So, which treatment is better at curing prostate cancer? To determine this, we would need to conduct a very large study of patients (many thousands) willing to have their treatment chosen by the flip of a coin. Since that is not possible, several theories have been proposed. With radiation, since the areas around the prostate also receive a dose, cancer cells that have just penetrated through the capsule can potentially be eliminated. However, this theory is difficult to prove since we do not know which patients have this scenario (no examination of the prostate by the pathologist). In fact, there is some evidence to the contrary. As expected, the precision of radiation therapy has dramatically improved due to advances in technology and experience. If the radiation dose is being targeted better to the prostate and less to the tissues around the prostate, we would expect fewer side effects (less radiation to the nerves, bladder, and rectum) and a lower cure rate for those cancers extending just beyond the prostate. In fact, while the side effects have indeed decreased, the cure rates have remained stable, or improved, over the years. In addition, radiation can be given following surgery for those patients proven to have disease just outside of the prostate, thereby avoiding radiation to the surrounding areas in most patients.
Keep in mind, both procedures are designed for patients with disease confined to the prostate. Complete surgical removal is dependent on one factor for success – location of the cancer. If the cancer is solely contained in the gland, it cannot return following removal. With radiation therapy, three things must happen – the cancer must be confined to the treatment area (as with surgery), the cancer cells must respond by dying, and the entire normal portion of the prostate must die (eliminating any future source of prostate cancer).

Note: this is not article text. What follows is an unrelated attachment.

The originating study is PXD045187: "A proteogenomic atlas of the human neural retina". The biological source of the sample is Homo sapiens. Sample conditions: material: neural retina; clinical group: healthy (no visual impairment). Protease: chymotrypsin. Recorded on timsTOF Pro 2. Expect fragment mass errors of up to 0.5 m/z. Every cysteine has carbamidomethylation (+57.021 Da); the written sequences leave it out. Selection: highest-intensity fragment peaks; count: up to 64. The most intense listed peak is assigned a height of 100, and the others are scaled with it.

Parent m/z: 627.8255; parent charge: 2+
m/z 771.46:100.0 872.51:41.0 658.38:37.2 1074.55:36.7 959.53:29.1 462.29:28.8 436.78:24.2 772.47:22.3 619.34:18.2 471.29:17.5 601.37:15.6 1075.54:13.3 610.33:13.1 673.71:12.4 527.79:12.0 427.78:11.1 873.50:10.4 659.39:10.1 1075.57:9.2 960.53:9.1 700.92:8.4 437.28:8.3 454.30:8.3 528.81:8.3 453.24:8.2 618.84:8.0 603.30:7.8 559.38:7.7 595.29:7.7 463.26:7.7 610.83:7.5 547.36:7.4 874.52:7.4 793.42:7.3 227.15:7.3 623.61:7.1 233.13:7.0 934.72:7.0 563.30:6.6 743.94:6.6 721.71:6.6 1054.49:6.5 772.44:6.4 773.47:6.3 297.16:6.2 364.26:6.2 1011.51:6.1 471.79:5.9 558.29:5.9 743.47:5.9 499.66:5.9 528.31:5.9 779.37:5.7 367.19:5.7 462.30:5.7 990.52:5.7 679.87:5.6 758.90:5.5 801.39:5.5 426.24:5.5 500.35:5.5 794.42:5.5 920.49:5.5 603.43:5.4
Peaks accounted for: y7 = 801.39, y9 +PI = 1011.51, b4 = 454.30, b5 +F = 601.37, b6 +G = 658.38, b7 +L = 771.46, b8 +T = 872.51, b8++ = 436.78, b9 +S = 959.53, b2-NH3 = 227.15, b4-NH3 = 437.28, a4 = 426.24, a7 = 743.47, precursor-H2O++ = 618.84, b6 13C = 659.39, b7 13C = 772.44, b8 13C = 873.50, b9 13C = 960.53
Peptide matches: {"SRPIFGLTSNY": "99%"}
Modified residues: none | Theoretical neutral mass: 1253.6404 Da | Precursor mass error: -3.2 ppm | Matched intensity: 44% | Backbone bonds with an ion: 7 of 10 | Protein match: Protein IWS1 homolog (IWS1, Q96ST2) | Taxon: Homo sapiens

Sometimes age can be a consideration in the treatment decision. By no means is the life of a 40 year-old more valuable than a 70 year-old. However, since prostate cancer is usually slow-growing, treatment failures can often be managed in older patients. In the younger patient, surgical removal provides an improved knowledge of disease status with potentially better and more timely back-up options. Whereas radiation can easily be given after surgery, rarely is surgical removal possible following radiation. In addition, younger patients are much more likely to avoid some of the side effects associated with prostate removal. Since some of the risks of radiation can be delayed by years, these issues can be more significant for younger patients. For instance, the risk of secondary cancers of the rectum, bladder, or prostate (a new prostate cancer) can increase many years after the radiation treatment. Of course, any of the potential side effects to the bladder or rectum from radiation therapy are avoided with surgical removal.
Many factors go into deciding the best course of action for treating prostate cancer. These include pre-existing symptoms, extent/volume of disease, Gleason grade, PSA level, age, and emotional factors. Whether choosing surgical removal or radiation therapy, extensive experience of the treating physician is essential in order to maximize a good outcome. Of course, there is no substitute for a direct conversation with your doctor. In the end, comfort with your decision is as important as the decision itself.